Despite the slight decline and stabilization recorded since 2011, estimated poaching rates overall remain higher than the normal growth rate of elephant populations, or above the sustainability threshold, meaning the elephant population overall is likely to have continued to decline in 2015, said the statement.

Over 20,000 African elephants were poached across Africa in 2013 alone, CITES said in 2014.

China’s commitment to expanding its involvement in reducing the ivory trade is vital toward shutting down other large ivory markets in the world, said Bakunzi, adding that China is showing a good example to the world about the importance of wildlife conservation and protection.

"Now it’s time for other countries to take a stand for elephants and demonstrate global leadership on the closure of commercial processing and sales of ivory," he said.

Botswana commend China’s ivory trade ban

GABORONE Botswana (Xinhua) -- Wildlife authorities and experts in Botswana on Thursday hailed an ivory trade ban in China as a vital step to reducing the slaughter of the endangered animals.

In a telephone interview with Xinhua, Botswana’s Environment, Natural Resources Conversation and Tourism Minister Tshekedi Khama said the move offers hope for the future of elephants in Botswana and the better part of Africa.

China closed doors to the ivory trade on Dec. 31, 2017, as it became illegal to trade in ivory and its products in the world’s most populace nation.

China has taken the eradication of ivory trade upon herself and public awareness campaigns featuring celebrities have helped boost awareness of the bloody cost of ivory.

According to Khama, it is estimated that 30,000 elephants are killed by poachers in Africa every year with Botswana bearing the brunt since her economy is hinged on tourism.

He said tourism is an increasingly important industry in Botswana, accounting for almost 12 percent of the country’s Gross Domestic Product (GDP).

"It (ivory trade ban) is the greatest single step toward reducing elephant poaching and ensuring that our tourism increases the revenue to the government coffers," said Khama.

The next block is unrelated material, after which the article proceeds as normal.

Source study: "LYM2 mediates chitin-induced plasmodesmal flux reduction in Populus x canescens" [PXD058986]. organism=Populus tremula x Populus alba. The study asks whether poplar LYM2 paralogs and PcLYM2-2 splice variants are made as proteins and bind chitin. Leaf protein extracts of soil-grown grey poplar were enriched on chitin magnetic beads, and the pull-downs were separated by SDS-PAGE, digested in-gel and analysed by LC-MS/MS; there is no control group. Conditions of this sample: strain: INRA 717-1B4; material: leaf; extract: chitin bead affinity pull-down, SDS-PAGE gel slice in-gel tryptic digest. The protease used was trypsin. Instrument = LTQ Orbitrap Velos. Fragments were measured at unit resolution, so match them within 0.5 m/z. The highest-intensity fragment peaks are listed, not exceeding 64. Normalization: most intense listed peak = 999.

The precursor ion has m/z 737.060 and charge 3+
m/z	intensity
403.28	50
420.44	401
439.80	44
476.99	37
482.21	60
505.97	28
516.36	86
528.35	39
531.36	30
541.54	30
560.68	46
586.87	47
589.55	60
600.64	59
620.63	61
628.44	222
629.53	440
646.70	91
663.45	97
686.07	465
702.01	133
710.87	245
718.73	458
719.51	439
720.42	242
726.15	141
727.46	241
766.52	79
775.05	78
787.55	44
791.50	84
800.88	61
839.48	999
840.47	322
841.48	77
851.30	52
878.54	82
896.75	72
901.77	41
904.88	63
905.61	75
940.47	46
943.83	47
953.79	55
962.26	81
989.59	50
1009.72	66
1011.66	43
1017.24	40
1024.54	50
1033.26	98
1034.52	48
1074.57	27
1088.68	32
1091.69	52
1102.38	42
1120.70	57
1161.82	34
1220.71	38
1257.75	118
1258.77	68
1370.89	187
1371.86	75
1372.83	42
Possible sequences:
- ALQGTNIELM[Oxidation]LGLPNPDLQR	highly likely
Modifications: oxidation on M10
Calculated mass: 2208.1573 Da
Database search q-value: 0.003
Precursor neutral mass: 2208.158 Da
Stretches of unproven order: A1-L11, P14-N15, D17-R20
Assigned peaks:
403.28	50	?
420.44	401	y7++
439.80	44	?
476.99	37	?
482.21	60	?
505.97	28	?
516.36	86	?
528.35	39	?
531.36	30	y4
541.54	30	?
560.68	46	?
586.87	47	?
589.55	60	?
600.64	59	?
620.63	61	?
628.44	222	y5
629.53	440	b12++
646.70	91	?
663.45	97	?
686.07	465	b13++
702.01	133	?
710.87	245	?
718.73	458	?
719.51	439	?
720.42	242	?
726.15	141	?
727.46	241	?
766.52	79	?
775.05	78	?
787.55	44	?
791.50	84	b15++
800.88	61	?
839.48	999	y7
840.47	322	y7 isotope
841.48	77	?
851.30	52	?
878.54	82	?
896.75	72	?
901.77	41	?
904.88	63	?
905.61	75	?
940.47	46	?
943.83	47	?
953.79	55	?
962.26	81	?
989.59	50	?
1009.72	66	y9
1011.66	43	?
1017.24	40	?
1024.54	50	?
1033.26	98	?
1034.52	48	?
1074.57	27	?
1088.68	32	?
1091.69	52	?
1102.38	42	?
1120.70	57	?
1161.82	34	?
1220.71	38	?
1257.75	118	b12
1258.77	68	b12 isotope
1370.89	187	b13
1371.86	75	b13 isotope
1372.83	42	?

Khama hailed China for a full closure of the door on ivory trade.

Kenneth Sechele, a board member with Elephants Scents - a non-governmental organization responsible for protecting elephants from extinction - said the ban on all ivory sales has already led to an 80 percent decline in seizures of illegal ivory entering China.

"A 65 percent decline in raw ivory prices has also been realized in China.

"This shows that China had taken a decision that qualifies to be a historic one world over," he said.

Sechele said the ban on imports of African ivory carvings will boost the fight against wildlife crimes in Botswana and the region.

"The move by the Chinese government is a strategic decision that will rejuvenate the fight against poaching in the country and the region. China has inspired governments and individuals campaigning for the stemming of wildlife crimes," Sechele told Xinhua in a telephone interview.

Executive Director of Our Elephants, Our Pride, a non-governmental organization in Botswana, Monwametsi Mothibi, praised China’s ban on ivory trade as a revolutionary stride.

Mothibi said his organization is very grateful that the Chinese government has found in its heart to stop trading in this commodity.

According to the International Union for Conservation of Nature, the population of African elephants declined by 111,000 over the past 10 years.

The overall trends in the poaching of African elephants show a decline from the 2011 peak, but are still at levels too high when viewed continent-wide.



Remember: you read it first at !


Please contact

MOMBASA - GULSHAN JIVRAJ, Mobile: 0722 775164 Tel: (+254) (41) 2230130 /
Wireless: 020 3549187 e-mail:

NAIROBI - ANJUM H. ASODIA, Mobile: 0733 775446 Tel: (+254) (020) 3744459

    © Coastweek Newspapers Limited               Tel: (+254) (41) 2230130  |  Wireless: 020 3549187  |  E-mail: